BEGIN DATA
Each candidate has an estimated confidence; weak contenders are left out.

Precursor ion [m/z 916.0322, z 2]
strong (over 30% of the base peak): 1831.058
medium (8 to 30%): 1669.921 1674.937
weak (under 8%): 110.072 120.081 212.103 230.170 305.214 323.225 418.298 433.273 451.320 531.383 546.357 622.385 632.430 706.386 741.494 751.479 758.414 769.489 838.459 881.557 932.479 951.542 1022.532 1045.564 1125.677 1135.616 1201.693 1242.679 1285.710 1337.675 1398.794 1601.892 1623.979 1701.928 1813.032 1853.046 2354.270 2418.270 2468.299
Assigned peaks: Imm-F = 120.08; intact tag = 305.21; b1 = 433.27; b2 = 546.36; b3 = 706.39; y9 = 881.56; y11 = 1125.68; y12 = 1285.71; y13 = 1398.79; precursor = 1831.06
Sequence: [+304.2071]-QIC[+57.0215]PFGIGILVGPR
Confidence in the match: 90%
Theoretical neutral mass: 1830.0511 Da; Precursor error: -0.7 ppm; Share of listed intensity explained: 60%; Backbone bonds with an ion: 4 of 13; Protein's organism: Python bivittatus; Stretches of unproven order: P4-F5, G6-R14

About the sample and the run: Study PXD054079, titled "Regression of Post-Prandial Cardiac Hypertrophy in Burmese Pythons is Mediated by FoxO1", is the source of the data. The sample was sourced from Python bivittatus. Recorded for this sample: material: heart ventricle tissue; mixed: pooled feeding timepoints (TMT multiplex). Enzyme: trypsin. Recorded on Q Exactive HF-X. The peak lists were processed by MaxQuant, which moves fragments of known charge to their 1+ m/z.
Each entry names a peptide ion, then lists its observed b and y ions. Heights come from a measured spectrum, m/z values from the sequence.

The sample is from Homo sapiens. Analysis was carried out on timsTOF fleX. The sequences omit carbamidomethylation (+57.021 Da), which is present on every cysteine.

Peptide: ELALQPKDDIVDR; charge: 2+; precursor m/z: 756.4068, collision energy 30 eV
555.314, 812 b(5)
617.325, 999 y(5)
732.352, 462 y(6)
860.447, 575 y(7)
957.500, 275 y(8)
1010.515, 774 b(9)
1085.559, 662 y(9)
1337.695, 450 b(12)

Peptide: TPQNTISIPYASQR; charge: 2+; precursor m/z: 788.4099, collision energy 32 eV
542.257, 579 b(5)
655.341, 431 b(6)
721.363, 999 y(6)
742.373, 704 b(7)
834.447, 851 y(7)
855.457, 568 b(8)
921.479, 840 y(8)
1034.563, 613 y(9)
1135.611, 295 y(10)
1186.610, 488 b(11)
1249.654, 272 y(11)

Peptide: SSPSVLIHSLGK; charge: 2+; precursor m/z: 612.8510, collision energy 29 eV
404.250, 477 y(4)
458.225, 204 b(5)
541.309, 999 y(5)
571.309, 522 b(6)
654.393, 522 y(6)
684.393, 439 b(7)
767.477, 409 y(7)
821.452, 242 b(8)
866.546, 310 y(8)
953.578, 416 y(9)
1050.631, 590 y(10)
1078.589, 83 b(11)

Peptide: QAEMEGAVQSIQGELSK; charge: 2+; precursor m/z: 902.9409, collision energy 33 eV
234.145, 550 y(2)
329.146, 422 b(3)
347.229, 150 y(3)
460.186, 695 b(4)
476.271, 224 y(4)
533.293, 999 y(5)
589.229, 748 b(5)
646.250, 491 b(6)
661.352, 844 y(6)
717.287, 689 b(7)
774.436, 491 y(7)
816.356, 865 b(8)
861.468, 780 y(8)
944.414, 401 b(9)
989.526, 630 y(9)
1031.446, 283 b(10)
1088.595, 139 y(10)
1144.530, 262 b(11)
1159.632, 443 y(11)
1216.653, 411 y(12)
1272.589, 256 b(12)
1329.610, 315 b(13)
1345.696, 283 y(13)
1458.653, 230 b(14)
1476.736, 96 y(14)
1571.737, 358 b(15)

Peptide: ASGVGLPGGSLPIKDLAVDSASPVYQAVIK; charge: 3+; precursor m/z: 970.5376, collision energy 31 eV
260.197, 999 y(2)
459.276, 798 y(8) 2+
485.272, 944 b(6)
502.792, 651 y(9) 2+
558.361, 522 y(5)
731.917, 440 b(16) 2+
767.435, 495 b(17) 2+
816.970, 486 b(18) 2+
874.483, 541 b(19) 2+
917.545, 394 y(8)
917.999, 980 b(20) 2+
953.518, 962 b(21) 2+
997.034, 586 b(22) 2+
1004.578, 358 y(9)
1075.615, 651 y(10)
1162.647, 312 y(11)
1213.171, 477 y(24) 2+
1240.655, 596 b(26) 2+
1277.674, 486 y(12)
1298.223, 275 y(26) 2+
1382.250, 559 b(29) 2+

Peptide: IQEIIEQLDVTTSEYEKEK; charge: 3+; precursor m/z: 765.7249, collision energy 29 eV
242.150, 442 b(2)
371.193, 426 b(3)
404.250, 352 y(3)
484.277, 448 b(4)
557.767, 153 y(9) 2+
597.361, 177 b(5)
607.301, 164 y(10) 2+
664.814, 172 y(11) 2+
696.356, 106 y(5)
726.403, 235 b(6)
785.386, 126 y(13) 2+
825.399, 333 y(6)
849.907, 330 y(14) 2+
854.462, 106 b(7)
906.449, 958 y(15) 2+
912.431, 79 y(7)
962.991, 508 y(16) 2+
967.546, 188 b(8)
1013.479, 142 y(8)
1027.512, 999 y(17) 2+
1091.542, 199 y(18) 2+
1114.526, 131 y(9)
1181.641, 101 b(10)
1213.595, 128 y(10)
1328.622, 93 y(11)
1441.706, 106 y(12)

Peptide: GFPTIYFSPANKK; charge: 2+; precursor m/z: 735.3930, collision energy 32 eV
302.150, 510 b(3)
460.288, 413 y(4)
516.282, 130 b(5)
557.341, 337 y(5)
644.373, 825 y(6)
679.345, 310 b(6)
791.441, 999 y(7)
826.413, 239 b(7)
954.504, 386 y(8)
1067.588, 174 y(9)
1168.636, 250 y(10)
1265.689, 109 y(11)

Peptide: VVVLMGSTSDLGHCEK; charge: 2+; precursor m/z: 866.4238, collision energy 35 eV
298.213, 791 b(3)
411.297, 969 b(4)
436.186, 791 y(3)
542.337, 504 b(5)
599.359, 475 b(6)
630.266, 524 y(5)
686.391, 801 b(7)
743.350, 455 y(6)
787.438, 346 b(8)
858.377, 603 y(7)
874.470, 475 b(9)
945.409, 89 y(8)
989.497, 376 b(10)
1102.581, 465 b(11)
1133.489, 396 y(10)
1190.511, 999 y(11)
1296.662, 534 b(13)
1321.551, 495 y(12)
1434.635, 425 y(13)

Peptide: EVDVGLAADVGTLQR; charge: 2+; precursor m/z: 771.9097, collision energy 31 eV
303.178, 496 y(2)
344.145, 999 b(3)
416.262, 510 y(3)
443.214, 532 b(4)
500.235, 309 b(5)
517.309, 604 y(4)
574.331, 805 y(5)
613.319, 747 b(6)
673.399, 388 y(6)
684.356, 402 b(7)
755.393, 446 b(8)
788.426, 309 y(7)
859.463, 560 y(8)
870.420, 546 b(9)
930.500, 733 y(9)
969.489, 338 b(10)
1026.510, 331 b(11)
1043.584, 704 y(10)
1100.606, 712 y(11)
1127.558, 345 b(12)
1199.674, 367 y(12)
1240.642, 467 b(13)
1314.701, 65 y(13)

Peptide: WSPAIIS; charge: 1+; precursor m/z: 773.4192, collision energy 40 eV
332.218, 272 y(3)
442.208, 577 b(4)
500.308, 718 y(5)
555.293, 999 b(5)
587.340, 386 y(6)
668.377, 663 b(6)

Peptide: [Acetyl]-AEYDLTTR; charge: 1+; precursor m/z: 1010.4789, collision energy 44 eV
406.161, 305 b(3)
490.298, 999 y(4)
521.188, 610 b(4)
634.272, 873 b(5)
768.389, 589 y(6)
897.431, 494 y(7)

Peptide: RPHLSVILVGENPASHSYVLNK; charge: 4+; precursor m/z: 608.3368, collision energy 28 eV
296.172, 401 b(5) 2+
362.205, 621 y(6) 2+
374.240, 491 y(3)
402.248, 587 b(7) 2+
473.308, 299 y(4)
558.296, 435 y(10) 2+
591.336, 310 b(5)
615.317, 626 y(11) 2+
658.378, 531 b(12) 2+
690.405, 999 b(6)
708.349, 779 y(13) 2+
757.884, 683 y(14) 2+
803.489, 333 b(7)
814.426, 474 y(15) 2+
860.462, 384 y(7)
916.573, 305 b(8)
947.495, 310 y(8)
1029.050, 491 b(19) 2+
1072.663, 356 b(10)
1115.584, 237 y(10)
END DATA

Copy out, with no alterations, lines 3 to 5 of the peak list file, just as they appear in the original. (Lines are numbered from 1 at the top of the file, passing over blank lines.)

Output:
strong (over 30% of the base peak): 1831.058
medium (8 to 30%): 1669.921 1674.937
weak (under 8%): 110.072 120.081 212.103 230.170 305.214 323.225 418.298 433.273 451.320 531.383 546.357 622.385 632.430 706.386 741.494 751.479 758.414 769.489 838.459 881.557 932.479 951.542 1022.532 1045.564 1125.677 1135.616 1201.693 1242.679 1285.710 1337.675 1398.794 1601.892 1623.979 1701.928 1813.032 1853.046 2354.270 2418.270 2468.299